A fun review game of hangman to start off Day 4 of our Carnival of the Animals music camp!
Learning all about the Science of Sound and how the ear works.
For the math whizzes of the bunch – compute these 32nd notes!
Practicing technique concepts on each other!
Interval Intuition – Can they feel the right interval in their fingers even when they’re not looking?
Students get comfy as we start Day 3 of our Carnival of the Animals music camp.
Having fun with our string art projects!
The students work on one of today’s technique challenges – wrist rotation.
A lovely collection of our completed string art projects!
We began Day 2 of our Carnival of the Animals Music Camp by discussing our theme verse (Revelation 4:11) and reading a psalm of praise (Psalm 100).
Next up was a challenging activity to review yesterday’s vocabulary words. Students had to select the right definitions from a list of 15 possibilities!
Coloring while listening to each movement is still a favorite!
Levi shares his research on sharks and what rhythmic motive he plans to use for his shark composition!
Everyone’s string art projects are coming together very nicely!
A close-up of one of the string art projects – can you tell what it is yet?
Today was the first day of our much-anticipated Carnival of the Animals Music Camp, and we had a blast!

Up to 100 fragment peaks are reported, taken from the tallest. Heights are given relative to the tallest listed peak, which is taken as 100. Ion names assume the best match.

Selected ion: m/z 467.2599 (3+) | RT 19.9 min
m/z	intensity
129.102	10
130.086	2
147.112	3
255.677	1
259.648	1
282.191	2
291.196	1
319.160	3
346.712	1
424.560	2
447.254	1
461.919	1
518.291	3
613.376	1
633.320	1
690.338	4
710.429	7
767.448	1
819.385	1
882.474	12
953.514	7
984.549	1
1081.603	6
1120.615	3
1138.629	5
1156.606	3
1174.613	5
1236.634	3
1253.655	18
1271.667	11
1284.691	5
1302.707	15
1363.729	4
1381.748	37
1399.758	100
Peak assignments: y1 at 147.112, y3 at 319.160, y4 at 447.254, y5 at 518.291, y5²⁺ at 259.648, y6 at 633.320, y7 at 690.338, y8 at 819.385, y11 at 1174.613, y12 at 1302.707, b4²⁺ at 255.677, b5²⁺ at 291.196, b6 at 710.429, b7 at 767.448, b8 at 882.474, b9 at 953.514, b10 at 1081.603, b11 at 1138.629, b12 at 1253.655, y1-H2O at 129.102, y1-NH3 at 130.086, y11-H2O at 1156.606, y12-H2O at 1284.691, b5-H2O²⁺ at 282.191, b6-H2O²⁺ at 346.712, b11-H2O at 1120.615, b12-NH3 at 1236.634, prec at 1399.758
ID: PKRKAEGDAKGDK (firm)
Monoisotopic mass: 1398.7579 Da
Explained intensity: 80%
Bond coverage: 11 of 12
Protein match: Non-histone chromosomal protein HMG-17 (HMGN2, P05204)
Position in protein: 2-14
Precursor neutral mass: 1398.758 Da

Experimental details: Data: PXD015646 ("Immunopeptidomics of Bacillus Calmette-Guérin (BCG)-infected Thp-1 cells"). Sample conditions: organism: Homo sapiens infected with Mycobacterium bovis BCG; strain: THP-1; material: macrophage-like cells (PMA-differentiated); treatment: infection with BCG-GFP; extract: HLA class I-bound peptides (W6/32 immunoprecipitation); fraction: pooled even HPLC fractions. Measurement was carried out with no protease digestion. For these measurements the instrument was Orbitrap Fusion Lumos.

Snacks are ready! One bottle of water and a cup of Whales for each student.
Student Workbooks ready for the unleashing of each student’s creative juices!
String art supplies collected!
Laptop, Bible, and Bluetooth speaker ready and waiting!
And the students have arrived!
They enjoy coloring the corresponding picture while listening to each movement of the Carnival of the Animals!
String art projects are in progress…
It’s fun watching all of the personalities come through in each of our various activities. What a great start to the week!
This Thumb Piano looks like a really cool project for a summer piano camp!
In planning for our studio group class next week I was doing some online searching for flashcards. It’s been a while since I visited Jen Fink’s fabulous Pianimation website, so I was thrilled to re-discover this page chock-full of free piano flashcards that you can print and use in your studio! I’m going to be printing off a handful of these to use for various games and activities.
One of the biggest challenges I face repeatedly with my students is a lack of instantaneous note recognition on the staff and correlation with the right key on the piano. Does anyone else struggle with this? I’m going to try to hone in on this deficiency at the next group class to see if we can make some substantial progress in this area. In the meantime, if you have any suggestions or resources that you’ve found helpful to build this skill in your students, please do let me know! 🙂
Summer is just around the corner, and most teachers are starting to plan ahead for summer piano camps and theme ideas for next fall (except for the over-achieving ones who already have it all figured out… :-))! In light of this, I’ve decided to offer a special $5 off discount for anything in the Music Matters Blog store.